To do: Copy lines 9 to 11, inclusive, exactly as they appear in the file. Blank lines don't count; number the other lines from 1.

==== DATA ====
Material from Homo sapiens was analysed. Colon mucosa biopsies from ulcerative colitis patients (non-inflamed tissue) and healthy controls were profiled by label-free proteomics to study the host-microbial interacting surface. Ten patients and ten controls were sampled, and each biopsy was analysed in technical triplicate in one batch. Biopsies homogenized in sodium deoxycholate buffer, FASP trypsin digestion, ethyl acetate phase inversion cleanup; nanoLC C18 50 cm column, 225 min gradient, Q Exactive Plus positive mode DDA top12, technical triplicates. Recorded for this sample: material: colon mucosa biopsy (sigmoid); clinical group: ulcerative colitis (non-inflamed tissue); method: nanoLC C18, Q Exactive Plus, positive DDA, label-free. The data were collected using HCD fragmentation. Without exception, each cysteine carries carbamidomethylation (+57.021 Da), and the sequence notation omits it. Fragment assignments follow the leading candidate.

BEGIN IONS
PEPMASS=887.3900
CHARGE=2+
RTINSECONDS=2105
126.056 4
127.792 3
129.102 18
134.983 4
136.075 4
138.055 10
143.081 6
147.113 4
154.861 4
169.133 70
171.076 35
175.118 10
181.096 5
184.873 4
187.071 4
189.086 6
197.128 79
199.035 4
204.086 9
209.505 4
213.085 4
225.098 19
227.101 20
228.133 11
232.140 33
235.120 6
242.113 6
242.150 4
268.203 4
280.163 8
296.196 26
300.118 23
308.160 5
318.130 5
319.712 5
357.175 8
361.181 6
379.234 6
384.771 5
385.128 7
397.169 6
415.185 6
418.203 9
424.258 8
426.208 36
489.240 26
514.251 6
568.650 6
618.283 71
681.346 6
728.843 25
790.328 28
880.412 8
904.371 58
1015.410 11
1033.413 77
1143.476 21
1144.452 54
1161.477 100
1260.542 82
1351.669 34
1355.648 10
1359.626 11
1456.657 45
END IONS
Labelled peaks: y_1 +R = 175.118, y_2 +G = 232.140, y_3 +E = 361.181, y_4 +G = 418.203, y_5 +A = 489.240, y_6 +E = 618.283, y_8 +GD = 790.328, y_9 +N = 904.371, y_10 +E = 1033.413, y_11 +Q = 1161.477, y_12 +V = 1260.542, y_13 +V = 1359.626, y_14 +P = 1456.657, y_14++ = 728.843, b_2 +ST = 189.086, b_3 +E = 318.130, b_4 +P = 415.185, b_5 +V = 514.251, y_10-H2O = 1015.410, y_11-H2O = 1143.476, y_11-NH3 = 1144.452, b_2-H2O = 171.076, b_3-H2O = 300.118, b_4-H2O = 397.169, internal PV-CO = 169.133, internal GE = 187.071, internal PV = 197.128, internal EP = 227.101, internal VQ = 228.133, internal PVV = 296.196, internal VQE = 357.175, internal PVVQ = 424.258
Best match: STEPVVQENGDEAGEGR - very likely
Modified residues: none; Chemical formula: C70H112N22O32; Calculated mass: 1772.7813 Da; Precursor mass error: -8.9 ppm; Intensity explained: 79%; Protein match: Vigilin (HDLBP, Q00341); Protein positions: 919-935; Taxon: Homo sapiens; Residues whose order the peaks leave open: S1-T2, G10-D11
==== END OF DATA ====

134.983 4
136.075 4
138.055 10